The Family was alleged to have been especially advantaged in real estate deals and importation of foreign goods. In addition, the corruption got to the point where it greatly weakened the financial system, because the Family threw lots of bank loans (presumably on favourable terms) to cronies who never paid them back:

“The weak financial system has also been manipulated. One local financial expert blames the Family for chronic banking sector woes due to the great percentage of non-performing loans issued through crony connections, and has essentially paralysed banking authorities from genuine recovery efforts.”

A corrupt, closed economic elite that grabs most of the new income arriving in the country and acts so irresponsibly that it even weakens the foundations of the banking system? Does any of that sound familiar to American readers?

The pervasive and high-level corruption in Tunisia badly hurt foreign investment, which in turn hurt employment. There was even an attempt to shake down McDonald’s, which had spent 7 years making costly preparations to enter the Tunisian market, what with licences, real estate leases, finding local partners and suppliers, etc.:

“These tactics have also negatively impacted US investment – the prime example of which is McDonald’s unsuccessful seven-year effort to invest in Tunisia in the 1990s… Their investment, however, was scuttled by a last minute intervention by First Family personalities who reportedly told McDonald’s representatives that ‘they had chosen the wrong partner.’ The implication was clear: either get the ‘right’ partner or face the consequences: McDonald’s chose to pull out completely at great cost.”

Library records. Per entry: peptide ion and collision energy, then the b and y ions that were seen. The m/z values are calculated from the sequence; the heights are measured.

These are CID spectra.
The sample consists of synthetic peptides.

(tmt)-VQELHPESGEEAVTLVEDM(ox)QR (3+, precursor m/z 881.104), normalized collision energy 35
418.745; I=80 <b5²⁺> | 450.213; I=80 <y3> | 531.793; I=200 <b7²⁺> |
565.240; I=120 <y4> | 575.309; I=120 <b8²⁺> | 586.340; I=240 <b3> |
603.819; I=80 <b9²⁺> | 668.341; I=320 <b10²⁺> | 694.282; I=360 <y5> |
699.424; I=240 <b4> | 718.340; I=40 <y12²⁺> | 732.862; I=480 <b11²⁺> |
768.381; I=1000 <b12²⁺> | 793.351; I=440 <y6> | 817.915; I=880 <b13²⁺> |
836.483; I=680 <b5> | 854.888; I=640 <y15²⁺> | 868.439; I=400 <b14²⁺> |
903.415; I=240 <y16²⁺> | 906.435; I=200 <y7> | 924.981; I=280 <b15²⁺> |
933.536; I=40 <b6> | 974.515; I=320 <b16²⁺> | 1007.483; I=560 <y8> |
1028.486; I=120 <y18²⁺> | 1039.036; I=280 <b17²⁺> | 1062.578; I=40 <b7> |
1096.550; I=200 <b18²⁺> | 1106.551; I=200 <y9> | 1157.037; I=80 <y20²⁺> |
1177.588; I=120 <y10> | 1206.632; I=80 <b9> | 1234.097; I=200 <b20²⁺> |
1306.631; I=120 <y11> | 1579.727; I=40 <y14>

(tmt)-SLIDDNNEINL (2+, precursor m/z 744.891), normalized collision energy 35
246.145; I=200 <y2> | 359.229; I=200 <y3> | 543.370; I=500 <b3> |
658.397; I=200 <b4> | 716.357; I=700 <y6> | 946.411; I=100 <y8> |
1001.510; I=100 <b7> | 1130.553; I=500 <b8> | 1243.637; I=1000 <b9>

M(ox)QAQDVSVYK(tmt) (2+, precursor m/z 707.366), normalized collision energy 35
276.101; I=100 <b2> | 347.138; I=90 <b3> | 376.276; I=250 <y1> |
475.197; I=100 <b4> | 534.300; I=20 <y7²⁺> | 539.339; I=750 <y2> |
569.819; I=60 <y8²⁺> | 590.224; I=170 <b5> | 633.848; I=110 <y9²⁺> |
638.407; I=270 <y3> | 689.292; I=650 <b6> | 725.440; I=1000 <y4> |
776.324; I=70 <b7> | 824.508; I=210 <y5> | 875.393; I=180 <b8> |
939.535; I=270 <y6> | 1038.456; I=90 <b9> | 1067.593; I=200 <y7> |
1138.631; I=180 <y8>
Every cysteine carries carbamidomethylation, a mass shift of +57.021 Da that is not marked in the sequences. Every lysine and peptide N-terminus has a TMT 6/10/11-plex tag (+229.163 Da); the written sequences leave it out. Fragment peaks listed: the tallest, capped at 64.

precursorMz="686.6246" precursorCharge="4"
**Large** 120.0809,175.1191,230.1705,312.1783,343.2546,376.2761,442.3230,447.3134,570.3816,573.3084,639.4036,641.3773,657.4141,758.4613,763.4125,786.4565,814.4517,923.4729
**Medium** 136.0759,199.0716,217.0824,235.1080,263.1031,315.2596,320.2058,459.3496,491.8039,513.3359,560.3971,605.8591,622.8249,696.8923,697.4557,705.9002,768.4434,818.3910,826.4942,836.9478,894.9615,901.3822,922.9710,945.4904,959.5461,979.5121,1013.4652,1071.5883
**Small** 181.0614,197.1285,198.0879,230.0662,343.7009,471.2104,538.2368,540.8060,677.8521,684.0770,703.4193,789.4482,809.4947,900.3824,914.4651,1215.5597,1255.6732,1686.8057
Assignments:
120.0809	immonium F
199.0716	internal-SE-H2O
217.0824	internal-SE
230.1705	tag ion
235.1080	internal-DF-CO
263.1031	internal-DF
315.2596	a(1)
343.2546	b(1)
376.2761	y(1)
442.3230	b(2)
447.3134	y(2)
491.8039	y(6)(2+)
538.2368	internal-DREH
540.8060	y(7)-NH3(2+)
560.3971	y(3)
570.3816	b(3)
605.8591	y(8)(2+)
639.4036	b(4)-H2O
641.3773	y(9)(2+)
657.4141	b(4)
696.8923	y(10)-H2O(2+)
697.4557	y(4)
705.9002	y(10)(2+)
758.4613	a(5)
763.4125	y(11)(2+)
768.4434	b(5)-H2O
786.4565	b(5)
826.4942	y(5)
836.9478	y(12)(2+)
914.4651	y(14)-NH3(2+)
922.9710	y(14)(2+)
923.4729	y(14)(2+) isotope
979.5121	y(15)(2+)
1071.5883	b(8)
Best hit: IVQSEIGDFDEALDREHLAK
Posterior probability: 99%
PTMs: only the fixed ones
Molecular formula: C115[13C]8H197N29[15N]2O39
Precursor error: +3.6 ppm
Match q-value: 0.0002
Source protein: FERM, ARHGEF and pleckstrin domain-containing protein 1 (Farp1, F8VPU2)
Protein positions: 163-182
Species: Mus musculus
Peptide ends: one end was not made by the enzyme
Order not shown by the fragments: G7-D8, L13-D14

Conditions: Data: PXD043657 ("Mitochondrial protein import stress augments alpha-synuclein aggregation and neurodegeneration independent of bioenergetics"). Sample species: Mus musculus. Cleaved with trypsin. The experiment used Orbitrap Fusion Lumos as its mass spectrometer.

The extent of the corruption involving the Ben Ali and Trabelsi clans was so great that it not only had bad economic effects, but impeded democratisation efforts:

“Today, elite Tunisians boldly, if not publicly, denounce Ben Ali and the Trabelsi family as uneducated and uncultured nouveau riches whose conspicuous consumption is an affront to all patriotic Tunisians. Some fear that this new phenomenon is sucking the life-blood out of Tunisia – leading to a spiralling educational, moral, social and economic decline. Worse, many civil society activists speculate that corruption – particularly that of First Lady Leila (Trabelsi) Ben Ali and the broader Trabelsi clan – is the fundamental impediment to meaningful political liberalisation.”

Despite its vast extent and potentially severe consequences, the cables say, the corruption of the First Family was a red line for the press and could not be publicly discussed in the newspapers. At least one major prosecution of a journalist for political slander was pursued when he slammed the Trabelsis.

(In this regard, the inability of the regime to shut down millions of Twitter and Facebook accounts or to control YouTube was not entirely inconsequential. – Juan)

Four and a half years ago, the US embassy was sanguine about the situation continuing, because it thought the Tunisian public mired in apathy:

“However, the lack of Tunisian political activism, or even awareness, seems to be a more serious impediment. While frustration with the First Family’s corruption may eventually lead to increased demands for political liberalisation, it does not yet appear to be heralding the end of the Ben Ali era.”

Juan Cole is the Richard P. Mitchell Collegiate Professor of history at the University of Michigan. He also runs and writes in his blog, Informed Comment.

This article first appeared on Informed Comment.

The views expressed in this article are the author’s own and do not necessarily reflect Al Jazeera’s editorial policy.